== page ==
Fabulous Ireland – Ibernia Fabulosa
According to Petrarch, the Father of the Renaissance, Ireland was almost as well known to the Italians as Italy itself. Visiting Ireland from the comfort of their armchairs, his followers thus knew for a fact that the Irish ate their fathers and slept with their mothers, were welcoming and inhospitable, and were the best and the worst of Christians, and that Ireland was home to St Patrick’s Purgatory, where you could visit the otherworld, save your soul and your business, and locate your missing relatives.
This book examines Italian descriptions of Ireland in the context of the Renaissance rediscovery of ancient culture and reinvention of geography and historiography, the fashioning of the self and the other, and travel writing. The author argues that the intellectuals of the time were more interested in ‘truth for’ than in ‘truth about’ and that they imagined Ireland differently in different circumstances, populating it with their own fantasies, so that its otherness would pose no threat to their sense of self.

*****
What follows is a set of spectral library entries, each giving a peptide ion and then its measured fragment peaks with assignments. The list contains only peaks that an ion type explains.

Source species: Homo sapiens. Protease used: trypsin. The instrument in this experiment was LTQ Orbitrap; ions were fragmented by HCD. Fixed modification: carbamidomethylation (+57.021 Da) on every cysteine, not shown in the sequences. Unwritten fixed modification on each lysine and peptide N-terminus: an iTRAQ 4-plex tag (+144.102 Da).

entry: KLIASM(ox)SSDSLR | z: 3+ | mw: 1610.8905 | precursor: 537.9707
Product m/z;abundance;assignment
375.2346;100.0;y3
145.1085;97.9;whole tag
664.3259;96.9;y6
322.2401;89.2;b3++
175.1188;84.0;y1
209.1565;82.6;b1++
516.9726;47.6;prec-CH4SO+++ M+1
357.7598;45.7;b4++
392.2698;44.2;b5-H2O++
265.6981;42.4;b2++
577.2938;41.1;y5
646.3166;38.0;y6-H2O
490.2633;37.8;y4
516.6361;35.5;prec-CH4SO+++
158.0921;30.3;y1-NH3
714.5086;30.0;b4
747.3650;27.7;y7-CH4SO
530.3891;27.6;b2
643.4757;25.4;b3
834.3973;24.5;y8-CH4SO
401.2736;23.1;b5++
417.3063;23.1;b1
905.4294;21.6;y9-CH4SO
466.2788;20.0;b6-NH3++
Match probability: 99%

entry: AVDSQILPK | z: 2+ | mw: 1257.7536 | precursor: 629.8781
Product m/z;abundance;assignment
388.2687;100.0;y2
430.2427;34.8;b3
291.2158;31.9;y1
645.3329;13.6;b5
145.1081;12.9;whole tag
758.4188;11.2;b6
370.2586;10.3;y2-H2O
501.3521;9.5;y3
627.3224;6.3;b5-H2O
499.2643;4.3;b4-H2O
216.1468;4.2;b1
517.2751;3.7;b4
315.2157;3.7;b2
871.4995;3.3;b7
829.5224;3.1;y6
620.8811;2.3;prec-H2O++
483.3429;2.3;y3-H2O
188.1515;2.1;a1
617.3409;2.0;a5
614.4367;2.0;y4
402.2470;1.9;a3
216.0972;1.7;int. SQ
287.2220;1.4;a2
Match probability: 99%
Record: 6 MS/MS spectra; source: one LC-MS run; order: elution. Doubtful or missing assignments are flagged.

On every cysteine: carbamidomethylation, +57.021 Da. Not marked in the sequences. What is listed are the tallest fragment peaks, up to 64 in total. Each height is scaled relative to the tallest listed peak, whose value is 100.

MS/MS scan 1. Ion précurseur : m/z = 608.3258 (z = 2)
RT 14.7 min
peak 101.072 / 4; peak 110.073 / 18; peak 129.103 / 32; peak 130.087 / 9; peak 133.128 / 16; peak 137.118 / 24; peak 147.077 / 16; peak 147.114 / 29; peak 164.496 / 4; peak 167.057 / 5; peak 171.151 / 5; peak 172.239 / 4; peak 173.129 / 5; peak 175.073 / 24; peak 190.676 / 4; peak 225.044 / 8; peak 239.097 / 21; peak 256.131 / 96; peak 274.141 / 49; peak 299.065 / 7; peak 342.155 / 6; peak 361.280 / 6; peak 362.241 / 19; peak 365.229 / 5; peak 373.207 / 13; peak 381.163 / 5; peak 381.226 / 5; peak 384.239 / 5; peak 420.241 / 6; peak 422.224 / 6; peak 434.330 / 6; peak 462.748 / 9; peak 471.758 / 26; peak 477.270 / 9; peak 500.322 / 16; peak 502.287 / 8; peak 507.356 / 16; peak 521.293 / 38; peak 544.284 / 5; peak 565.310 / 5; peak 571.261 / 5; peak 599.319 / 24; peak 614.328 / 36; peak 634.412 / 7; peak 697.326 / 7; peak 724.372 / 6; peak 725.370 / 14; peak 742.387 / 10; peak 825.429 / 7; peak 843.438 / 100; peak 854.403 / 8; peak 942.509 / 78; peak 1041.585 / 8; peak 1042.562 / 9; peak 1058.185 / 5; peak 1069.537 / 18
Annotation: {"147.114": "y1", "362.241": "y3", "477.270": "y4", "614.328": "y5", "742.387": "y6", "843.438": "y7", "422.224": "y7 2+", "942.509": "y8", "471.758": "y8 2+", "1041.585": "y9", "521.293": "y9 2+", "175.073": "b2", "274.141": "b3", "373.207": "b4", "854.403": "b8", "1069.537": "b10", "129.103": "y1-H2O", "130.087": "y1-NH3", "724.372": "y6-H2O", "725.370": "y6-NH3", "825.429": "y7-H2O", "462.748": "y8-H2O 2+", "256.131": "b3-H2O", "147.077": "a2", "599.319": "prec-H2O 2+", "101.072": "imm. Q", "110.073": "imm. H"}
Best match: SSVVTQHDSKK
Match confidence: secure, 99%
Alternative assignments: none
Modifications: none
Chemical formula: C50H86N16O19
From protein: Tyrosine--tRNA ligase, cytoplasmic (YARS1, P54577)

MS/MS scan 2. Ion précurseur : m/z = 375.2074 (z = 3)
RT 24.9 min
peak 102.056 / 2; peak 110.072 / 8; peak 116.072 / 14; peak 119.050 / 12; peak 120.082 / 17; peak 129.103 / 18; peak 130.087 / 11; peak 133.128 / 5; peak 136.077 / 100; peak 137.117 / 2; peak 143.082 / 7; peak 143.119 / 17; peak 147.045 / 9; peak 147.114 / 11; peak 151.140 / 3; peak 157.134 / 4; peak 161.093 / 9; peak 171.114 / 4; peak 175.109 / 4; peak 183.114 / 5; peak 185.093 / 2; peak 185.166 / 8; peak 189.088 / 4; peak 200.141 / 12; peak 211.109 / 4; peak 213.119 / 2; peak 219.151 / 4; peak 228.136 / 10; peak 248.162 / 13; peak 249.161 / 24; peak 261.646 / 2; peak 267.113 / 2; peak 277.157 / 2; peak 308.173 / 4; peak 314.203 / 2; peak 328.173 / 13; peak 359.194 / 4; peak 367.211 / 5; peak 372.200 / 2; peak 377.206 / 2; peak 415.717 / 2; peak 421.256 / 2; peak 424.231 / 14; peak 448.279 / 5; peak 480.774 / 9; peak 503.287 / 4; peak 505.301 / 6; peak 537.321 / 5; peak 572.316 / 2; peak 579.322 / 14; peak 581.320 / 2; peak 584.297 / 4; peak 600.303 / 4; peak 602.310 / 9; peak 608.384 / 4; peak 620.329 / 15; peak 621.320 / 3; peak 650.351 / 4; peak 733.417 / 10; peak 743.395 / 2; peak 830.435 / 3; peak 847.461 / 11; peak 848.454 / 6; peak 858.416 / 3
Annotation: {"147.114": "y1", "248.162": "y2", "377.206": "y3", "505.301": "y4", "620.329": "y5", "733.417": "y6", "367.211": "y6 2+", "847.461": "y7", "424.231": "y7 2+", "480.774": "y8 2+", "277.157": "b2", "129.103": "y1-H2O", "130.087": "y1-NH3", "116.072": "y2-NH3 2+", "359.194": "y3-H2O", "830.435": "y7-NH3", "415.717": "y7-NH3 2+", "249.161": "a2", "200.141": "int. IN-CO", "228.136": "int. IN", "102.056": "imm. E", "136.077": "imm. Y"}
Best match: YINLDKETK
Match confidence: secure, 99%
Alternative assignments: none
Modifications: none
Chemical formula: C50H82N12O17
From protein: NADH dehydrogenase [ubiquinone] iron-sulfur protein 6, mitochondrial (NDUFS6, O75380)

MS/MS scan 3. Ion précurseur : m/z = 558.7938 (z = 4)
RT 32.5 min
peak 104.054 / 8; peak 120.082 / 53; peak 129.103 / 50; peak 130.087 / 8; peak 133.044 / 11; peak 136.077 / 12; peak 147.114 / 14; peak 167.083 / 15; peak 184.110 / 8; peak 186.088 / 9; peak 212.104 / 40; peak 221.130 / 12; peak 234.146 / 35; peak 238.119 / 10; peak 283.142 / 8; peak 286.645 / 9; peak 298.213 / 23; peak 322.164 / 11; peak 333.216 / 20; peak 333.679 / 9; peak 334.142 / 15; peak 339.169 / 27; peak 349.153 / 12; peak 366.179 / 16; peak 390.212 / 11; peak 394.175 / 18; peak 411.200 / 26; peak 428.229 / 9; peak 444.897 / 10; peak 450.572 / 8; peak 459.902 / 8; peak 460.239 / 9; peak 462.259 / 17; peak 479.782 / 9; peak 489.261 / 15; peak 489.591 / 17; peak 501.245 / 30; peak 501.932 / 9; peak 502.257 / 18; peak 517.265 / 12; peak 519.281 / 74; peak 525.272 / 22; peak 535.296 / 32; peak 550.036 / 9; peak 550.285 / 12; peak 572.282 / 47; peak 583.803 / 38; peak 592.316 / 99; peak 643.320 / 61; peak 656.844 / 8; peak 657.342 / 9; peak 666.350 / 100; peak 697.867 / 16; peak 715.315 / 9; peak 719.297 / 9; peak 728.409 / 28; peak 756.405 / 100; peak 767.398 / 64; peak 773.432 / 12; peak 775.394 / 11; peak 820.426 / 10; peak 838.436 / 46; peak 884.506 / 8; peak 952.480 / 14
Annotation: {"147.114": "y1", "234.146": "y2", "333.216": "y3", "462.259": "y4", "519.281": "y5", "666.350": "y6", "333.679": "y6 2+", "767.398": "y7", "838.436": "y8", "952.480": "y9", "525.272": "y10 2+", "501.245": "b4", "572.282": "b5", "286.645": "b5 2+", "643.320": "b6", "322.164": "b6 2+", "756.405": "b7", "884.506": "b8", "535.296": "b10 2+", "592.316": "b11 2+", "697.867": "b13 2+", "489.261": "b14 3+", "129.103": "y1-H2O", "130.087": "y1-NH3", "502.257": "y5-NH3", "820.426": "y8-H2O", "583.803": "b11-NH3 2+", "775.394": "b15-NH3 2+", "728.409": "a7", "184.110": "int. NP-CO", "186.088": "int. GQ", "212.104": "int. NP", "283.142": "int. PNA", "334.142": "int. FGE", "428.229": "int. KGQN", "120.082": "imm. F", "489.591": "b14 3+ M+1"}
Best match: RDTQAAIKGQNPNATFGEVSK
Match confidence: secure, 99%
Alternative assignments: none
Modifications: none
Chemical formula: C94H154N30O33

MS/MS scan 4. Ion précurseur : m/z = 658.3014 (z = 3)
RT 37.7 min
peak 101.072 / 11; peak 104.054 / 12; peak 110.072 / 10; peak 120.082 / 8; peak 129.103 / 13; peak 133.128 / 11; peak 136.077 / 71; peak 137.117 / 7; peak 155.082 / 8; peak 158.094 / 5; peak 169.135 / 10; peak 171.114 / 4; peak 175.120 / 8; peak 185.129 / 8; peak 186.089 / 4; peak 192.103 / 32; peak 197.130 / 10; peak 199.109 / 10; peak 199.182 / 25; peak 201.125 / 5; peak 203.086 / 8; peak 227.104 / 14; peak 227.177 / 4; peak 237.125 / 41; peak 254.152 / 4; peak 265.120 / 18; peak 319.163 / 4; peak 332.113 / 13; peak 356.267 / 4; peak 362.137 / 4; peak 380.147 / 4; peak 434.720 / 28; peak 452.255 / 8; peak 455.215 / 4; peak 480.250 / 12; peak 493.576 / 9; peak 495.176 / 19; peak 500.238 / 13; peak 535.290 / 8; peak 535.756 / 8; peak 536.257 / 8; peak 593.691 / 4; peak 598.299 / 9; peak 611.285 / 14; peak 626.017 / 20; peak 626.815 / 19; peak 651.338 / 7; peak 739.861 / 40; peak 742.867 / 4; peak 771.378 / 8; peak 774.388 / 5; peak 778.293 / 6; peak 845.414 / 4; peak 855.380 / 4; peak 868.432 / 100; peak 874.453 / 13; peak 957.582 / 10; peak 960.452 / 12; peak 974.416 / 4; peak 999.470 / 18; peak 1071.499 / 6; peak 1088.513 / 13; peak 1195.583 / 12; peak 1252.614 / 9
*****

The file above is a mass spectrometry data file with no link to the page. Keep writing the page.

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Eric Haywood is a senior lecturer at University College Dublin, where he is Head of Italian Studies and Director of the UCD Foundation for Italian Studies. He teaches Italian, trains teachers of Italian and lectures and researches on Renaissance and contemporary Italy. He was educated in Montreux and Lausanne, at the universities of Cambridge and Edinburgh and at the European University Institute in Florence. He is a Cavaliere dell’Ordine della Stella d’Italia.